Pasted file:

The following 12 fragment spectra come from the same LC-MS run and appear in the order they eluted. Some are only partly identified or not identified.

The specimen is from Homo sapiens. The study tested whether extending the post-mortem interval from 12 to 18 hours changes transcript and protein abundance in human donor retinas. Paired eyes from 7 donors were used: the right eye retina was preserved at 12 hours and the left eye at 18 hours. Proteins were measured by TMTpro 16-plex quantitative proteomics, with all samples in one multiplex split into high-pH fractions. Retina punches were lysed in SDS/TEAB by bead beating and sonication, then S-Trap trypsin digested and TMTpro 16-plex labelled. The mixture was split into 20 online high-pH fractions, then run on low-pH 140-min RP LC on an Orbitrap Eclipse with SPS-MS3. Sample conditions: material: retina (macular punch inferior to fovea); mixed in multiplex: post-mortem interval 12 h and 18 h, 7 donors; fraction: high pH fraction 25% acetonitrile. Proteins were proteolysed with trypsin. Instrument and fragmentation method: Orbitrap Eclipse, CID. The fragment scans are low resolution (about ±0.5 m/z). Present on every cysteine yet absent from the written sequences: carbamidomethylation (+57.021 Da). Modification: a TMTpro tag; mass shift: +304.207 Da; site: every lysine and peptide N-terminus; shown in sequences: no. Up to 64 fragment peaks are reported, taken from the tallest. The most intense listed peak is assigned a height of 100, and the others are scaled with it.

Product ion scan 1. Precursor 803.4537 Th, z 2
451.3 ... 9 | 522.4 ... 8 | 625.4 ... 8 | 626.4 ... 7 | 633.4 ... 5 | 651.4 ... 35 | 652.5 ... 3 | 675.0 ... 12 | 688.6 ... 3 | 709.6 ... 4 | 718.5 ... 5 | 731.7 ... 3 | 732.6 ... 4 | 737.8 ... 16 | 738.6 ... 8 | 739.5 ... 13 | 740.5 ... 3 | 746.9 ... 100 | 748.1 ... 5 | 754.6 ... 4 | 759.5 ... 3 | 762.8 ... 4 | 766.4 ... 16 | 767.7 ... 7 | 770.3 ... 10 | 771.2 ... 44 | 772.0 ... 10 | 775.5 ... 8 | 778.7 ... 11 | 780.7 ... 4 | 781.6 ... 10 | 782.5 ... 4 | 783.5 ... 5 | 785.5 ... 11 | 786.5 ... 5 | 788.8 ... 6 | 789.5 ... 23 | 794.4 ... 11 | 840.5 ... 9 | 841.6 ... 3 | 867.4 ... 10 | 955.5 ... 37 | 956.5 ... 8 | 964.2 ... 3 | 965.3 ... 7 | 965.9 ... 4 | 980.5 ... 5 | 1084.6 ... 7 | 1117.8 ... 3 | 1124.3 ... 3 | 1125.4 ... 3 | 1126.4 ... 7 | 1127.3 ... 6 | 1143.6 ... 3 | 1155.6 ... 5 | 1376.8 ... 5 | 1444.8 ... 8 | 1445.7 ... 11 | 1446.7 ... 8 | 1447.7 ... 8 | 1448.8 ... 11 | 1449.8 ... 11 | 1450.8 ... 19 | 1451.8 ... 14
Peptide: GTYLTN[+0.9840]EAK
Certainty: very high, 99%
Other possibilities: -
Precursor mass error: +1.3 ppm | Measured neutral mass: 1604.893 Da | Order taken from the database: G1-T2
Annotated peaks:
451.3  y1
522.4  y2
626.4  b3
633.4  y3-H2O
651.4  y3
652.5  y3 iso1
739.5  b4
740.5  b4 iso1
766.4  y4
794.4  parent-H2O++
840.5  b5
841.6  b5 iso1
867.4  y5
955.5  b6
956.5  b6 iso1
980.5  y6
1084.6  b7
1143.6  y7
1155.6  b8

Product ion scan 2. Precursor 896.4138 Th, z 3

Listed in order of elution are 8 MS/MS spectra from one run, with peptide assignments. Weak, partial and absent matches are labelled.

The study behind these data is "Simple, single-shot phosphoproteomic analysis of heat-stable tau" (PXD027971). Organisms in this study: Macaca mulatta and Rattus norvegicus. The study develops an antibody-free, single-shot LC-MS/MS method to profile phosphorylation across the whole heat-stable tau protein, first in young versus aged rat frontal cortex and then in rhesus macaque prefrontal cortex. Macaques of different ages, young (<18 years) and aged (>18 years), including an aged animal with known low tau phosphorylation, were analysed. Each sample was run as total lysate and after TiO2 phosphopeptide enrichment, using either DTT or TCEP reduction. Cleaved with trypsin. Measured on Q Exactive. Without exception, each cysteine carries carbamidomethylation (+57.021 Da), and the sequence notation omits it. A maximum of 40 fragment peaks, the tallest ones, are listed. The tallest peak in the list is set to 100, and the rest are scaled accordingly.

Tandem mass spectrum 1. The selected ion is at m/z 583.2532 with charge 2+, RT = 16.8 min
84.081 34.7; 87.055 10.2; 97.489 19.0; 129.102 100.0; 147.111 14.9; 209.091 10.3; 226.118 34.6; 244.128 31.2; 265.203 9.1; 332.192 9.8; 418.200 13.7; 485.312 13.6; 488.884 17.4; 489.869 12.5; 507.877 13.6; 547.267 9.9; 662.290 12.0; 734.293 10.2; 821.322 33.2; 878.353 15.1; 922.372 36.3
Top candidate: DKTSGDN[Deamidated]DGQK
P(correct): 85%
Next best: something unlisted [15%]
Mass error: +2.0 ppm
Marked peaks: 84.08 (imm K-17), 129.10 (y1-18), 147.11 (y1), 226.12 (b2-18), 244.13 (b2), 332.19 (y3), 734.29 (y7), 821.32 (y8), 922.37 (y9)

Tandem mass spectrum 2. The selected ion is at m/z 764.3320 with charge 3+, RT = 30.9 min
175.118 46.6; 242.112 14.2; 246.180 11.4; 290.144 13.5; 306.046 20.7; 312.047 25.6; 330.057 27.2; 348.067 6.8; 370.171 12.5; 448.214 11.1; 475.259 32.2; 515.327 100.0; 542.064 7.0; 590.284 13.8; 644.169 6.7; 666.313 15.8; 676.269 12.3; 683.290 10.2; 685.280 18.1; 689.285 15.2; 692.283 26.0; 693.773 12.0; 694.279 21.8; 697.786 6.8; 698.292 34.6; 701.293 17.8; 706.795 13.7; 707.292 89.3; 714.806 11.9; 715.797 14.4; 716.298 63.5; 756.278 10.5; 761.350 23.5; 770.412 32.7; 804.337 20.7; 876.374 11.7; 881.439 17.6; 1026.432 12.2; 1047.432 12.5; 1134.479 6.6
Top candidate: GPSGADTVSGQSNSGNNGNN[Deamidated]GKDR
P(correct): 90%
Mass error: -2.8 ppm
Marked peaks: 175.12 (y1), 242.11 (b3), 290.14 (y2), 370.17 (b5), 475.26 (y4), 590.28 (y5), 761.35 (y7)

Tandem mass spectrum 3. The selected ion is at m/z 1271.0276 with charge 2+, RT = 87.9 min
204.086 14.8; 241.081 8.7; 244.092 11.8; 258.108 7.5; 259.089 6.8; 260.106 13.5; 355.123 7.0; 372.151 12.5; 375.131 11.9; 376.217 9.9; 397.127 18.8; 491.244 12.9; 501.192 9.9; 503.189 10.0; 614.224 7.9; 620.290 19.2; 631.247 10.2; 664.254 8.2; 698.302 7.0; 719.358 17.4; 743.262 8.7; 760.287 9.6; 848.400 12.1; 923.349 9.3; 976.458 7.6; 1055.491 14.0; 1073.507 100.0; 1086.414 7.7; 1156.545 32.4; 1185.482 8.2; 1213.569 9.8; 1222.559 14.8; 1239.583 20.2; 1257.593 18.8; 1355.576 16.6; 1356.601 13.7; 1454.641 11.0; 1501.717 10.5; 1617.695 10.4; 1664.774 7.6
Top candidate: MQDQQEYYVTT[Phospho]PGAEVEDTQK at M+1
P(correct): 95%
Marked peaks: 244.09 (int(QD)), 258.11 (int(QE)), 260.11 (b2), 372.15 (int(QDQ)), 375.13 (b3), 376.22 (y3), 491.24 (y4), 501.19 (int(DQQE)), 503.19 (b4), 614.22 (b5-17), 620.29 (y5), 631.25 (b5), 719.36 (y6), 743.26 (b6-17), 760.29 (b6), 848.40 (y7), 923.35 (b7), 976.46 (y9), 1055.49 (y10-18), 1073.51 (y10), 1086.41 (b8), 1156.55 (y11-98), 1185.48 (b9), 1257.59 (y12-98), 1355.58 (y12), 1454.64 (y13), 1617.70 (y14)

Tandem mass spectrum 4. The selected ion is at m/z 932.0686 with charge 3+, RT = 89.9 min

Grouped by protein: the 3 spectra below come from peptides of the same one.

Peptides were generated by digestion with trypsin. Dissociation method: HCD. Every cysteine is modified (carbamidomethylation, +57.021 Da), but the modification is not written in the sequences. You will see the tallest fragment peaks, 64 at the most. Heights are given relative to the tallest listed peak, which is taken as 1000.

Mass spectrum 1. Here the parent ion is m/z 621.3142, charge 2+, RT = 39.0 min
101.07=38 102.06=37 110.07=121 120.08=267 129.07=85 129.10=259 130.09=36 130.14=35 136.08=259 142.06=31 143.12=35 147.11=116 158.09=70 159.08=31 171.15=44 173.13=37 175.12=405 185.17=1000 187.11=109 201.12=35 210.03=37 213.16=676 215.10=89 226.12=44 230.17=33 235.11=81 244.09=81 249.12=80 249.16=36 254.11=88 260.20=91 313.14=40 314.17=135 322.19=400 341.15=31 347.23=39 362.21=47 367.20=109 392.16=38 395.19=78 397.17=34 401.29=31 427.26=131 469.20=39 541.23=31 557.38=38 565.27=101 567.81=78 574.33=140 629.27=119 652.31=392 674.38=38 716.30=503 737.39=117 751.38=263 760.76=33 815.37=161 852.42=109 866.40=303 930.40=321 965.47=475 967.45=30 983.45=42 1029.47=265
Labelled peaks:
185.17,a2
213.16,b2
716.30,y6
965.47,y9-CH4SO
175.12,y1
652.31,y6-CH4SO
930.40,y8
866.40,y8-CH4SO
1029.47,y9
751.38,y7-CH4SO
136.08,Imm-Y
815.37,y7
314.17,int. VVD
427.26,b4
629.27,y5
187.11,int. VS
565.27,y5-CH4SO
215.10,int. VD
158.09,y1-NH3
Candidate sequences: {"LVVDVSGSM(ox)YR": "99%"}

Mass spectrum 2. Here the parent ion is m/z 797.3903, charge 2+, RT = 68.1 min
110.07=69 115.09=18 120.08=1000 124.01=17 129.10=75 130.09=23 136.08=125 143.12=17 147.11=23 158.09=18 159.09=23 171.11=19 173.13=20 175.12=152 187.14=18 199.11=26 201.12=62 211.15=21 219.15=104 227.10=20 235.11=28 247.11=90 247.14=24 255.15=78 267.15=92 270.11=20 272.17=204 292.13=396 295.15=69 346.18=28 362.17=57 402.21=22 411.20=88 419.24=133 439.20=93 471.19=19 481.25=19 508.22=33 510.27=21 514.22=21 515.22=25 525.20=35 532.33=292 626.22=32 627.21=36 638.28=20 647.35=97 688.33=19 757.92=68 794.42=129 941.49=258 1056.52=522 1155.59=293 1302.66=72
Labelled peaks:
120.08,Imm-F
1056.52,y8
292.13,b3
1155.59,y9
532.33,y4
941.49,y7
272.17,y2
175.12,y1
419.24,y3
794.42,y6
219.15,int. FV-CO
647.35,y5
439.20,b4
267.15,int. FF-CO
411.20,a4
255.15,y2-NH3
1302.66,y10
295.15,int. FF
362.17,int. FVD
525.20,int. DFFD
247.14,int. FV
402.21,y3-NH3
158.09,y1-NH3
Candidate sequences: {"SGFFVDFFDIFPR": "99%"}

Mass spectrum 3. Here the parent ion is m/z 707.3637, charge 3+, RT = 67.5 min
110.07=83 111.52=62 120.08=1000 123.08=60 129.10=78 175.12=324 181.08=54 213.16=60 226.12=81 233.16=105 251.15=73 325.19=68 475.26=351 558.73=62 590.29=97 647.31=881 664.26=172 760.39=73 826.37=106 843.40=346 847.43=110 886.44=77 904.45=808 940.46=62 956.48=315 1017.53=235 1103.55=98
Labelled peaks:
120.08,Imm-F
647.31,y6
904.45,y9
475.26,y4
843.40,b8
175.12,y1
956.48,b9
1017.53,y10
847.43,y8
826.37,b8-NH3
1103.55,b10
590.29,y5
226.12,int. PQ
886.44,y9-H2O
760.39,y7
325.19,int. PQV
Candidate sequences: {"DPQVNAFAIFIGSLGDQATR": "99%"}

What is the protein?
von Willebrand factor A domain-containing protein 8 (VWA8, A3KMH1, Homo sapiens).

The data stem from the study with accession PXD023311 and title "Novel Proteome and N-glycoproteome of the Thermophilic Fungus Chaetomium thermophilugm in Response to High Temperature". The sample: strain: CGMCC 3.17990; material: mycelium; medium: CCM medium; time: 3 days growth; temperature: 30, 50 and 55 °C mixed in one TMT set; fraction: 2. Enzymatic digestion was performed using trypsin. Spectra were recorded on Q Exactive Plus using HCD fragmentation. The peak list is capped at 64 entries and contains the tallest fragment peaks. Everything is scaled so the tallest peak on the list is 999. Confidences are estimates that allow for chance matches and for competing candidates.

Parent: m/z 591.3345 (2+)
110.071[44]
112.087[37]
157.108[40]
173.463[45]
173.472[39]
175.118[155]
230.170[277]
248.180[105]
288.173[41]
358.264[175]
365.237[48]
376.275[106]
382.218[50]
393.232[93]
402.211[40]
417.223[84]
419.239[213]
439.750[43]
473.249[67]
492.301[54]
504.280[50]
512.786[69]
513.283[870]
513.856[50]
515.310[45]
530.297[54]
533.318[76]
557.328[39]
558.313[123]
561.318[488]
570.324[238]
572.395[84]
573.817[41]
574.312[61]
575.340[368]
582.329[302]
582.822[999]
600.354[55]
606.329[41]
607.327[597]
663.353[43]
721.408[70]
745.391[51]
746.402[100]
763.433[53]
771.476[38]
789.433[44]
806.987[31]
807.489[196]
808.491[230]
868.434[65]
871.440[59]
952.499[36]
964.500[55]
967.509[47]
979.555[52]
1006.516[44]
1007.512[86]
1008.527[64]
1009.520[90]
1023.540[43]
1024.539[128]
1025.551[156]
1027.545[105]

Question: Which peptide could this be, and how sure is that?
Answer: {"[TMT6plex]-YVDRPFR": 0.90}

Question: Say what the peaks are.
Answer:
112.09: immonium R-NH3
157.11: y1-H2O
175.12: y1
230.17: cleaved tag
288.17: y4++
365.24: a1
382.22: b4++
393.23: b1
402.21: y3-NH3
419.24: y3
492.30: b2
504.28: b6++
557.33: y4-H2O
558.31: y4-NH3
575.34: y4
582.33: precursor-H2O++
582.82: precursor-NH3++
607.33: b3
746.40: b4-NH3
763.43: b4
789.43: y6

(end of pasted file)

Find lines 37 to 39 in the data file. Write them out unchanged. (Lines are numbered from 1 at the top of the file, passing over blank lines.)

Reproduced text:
Mass error: +2.0 ppm
Marked peaks: 84.08 (imm K-17), 129.10 (y1-18), 147.11 (y1), 226.12 (b2-18), 244.13 (b2), 332.19 (y3), 734.29 (y7), 821.32 (y8), 922.37 (y9)

Tandem mass spectrum 2. The selected ion is at m/z 764.3320 with charge 3+, RT = 30.9 min